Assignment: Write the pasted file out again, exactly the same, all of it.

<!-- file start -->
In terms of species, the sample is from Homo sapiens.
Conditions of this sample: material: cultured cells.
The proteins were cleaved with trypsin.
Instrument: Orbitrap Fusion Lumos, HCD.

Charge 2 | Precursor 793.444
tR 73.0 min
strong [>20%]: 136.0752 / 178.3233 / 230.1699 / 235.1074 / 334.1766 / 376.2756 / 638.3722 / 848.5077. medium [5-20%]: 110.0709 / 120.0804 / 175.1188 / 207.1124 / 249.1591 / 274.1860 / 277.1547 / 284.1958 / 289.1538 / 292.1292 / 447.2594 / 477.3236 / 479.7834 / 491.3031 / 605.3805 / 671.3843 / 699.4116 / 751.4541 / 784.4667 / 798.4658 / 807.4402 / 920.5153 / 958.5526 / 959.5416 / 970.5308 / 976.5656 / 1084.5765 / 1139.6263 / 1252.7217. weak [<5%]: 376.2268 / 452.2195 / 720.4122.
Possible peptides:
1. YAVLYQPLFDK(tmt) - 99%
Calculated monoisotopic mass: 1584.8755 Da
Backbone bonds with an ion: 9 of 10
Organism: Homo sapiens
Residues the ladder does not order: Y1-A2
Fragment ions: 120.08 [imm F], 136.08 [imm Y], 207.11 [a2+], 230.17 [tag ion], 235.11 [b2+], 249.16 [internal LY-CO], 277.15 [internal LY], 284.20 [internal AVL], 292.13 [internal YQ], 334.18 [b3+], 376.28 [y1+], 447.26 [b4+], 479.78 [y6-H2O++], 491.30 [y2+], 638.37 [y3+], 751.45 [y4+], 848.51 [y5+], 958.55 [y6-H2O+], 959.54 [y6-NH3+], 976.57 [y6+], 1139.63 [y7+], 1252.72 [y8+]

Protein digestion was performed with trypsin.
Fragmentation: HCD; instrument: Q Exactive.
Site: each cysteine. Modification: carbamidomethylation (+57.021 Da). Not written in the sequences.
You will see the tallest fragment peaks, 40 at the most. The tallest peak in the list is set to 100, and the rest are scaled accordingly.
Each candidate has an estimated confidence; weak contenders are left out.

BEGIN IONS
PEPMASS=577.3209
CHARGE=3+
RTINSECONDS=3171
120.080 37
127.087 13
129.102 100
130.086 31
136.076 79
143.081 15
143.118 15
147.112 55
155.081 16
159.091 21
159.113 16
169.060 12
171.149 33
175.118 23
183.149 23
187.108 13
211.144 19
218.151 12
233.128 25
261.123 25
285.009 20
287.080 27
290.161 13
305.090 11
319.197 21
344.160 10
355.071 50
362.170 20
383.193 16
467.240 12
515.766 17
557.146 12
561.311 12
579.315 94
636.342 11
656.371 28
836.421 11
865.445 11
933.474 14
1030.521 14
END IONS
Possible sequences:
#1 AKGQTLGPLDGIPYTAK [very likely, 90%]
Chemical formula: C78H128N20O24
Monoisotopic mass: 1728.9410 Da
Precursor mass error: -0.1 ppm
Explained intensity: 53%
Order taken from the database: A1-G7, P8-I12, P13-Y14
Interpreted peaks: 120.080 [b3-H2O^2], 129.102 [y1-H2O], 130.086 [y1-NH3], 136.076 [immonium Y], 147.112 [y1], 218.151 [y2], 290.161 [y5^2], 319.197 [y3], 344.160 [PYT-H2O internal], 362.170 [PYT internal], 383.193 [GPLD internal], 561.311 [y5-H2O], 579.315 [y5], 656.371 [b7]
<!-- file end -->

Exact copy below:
In terms of species, the sample is from Homo sapiens.
Conditions of this sample: material: cultured cells.
The proteins were cleaved with trypsin.
Instrument: Orbitrap Fusion Lumos, HCD.

Charge 2 | Precursor 793.444
tR 73.0 min
strong [>20%]: 136.0752 / 178.3233 / 230.1699 / 235.1074 / 334.1766 / 376.2756 / 638.3722 / 848.5077. medium [5-20%]: 110.0709 / 120.0804 / 175.1188 / 207.1124 / 249.1591 / 274.1860 / 277.1547 / 284.1958 / 289.1538 / 292.1292 / 447.2594 / 477.3236 / 479.7834 / 491.3031 / 605.3805 / 671.3843 / 699.4116 / 751.4541 / 784.4667 / 798.4658 / 807.4402 / 920.5153 / 958.5526 / 959.5416 / 970.5308 / 976.5656 / 1084.5765 / 1139.6263 / 1252.7217. weak [<5%]: 376.2268 / 452.2195 / 720.4122.
Possible peptides:
1. YAVLYQPLFDK(tmt) - 99%
Calculated monoisotopic mass: 1584.8755 Da
Backbone bonds with an ion: 9 of 10
Organism: Homo sapiens
Residues the ladder does not order: Y1-A2
Fragment ions: 120.08 [imm F], 136.08 [imm Y], 207.11 [a2+], 230.17 [tag ion], 235.11 [b2+], 249.16 [internal LY-CO], 277.15 [internal LY], 284.20 [internal AVL], 292.13 [internal YQ], 334.18 [b3+], 376.28 [y1+], 447.26 [b4+], 479.78 [y6-H2O++], 491.30 [y2+], 638.37 [y3+], 751.45 [y4+], 848.51 [y5+], 958.55 [y6-H2O+], 959.54 [y6-NH3+], 976.57 [y6+], 1139.63 [y7+], 1252.72 [y8+]

Protein digestion was performed with trypsin.
Fragmentation: HCD; instrument: Q Exactive.
Site: each cysteine. Modification: carbamidomethylation (+57.021 Da). Not written in the sequences.
You will see the tallest fragment peaks, 40 at the most. The tallest peak in the list is set to 100, and the rest are scaled accordingly.
Each candidate has an estimated confidence; weak contenders are left out.

BEGIN IONS
PEPMASS=577.3209
CHARGE=3+
RTINSECONDS=3171
120.080 37
127.087 13
129.102 100
130.086 31
136.076 79
143.081 15
143.118 15
147.112 55
155.081 16
159.091 21
159.113 16
169.060 12
171.149 33
175.118 23
183.149 23
187.108 13
211.144 19
218.151 12
233.128 25
261.123 25
285.009 20
287.080 27
290.161 13
305.090 11
319.197 21
344.160 10
355.071 50
362.170 20
383.193 16
467.240 12
515.766 17
557.146 12
561.311 12
579.315 94
636.342 11
656.371 28
836.421 11
865.445 11
933.474 14
1030.521 14
END IONS
Possible sequences:
#1 AKGQTLGPLDGIPYTAK [very likely, 90%]
Chemical formula: C78H128N20O24
Monoisotopic mass: 1728.9410 Da
Precursor mass error: -0.1 ppm
Explained intensity: 53%
Order taken from the database: A1-G7, P8-I12, P13-Y14
Interpreted peaks: 120.080 [b3-H2O^2], 129.102 [y1-H2O], 130.086 [y1-NH3], 136.076 [immonium Y], 147.112 [y1], 218.151 [y2], 290.161 [y5^2], 319.197 [y3], 344.160 [PYT-H2O internal], 362.170 [PYT internal], 383.193 [GPLD internal], 561.311 [y5-H2O], 579.315 [y5], 656.371 [b7]